author C.C.Cole's blog

Saturday, December 3, 2011

On The Value of Free Books

On social networking this morning, with some virtual friends, we discussed free books.   As I’ve pondered this topic today, the question comes to mind:  Are free books a good thing?

I’ve had some interesting experience with giving away books.  When I solicit a reviewer (a necessary process for the new author), I offer to send my books.  To me, if they were doing unpaid work, why would I expect them to purchase my books?  Ah, but alas, what if the reviewer suspects I’m giving them by books in hopes to score a more favorable review?  Fortunately, a reviewer never stated to me in correspondence this kind of suspicion, and several reviewers thanked me for sending my books, or respectfully declined for whatever reason.  At least they didn’t accept books they weren’t interested in reading. (Also, many reviewers are understandably overwhelmed with books).

Another experience with free books is when I offered them to friends that expressed interest.  I’ve been told more than once “No, if it’s free, I probably won’t read it.”  What? Really?  Do people read more books they purchase than they are given?

To answer this question, I looked at my own book collection.  Having a habit of reading what I want, when I want, when someone gives me a free printed book, I get around to reading it some time.  With my ebook obsession, even when people email me free books, I tend to download them amazon/smashwords to one of my portable e-readers.  I admit, sometimes I’m guilty as well, preferring to purchase books mainly for the format for my devices, not only out of convenience, but I since I post reviews, the author at least gets a sale even if choose not to post a review.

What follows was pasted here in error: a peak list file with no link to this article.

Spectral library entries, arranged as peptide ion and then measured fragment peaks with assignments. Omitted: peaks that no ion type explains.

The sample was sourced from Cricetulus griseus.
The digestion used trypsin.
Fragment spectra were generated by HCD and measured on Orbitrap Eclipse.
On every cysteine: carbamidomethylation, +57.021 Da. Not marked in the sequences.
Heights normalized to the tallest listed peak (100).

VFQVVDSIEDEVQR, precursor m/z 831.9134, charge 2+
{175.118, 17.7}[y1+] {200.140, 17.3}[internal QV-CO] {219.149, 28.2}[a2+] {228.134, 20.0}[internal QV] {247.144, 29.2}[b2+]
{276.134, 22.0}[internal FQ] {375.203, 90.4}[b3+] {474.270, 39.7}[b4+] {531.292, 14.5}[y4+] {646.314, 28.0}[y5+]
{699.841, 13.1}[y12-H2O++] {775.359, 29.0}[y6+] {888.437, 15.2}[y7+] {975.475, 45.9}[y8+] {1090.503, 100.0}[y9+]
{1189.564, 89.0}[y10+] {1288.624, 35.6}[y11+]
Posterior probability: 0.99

In analysis of the above sentence, here comes a troubling question:  So I purchase a book, post a review, does that author “owe me?”  Answer:  Not from my standpoint.  I’ve written before that some authors aren’t willing to go the distance and purchase the books of other authors.  Does that mean they lack integrity?  Answer:  Not from my standpoint.    I’ve written before that more solid virtual friendships are built by the good will of purchasing and reviewing one another’s books, but that isn’t a fit for everyone

New authors, we’re not in a position to make demands to potential readers.  For the traditionally published authors, at least they have a company behind their work, but on the other hand, they’re at the mercy of it.  As Indie writers, our judgment is our own with promotional experts out there to advise us. 

Free books?  I may make a choice to buy books for an alternative format, but writing/promoting is time and energy consuming enough to not have concern with the motivations of other writers offering to give me their work that cost them great labor, and costs nothing to me.  The least anyone can do when you’re given something in good faith is to say “Thank you.”  The work of writers has value; sometimes financially, sometimes virtual, and most of the time, their work adds to the human experience of reading.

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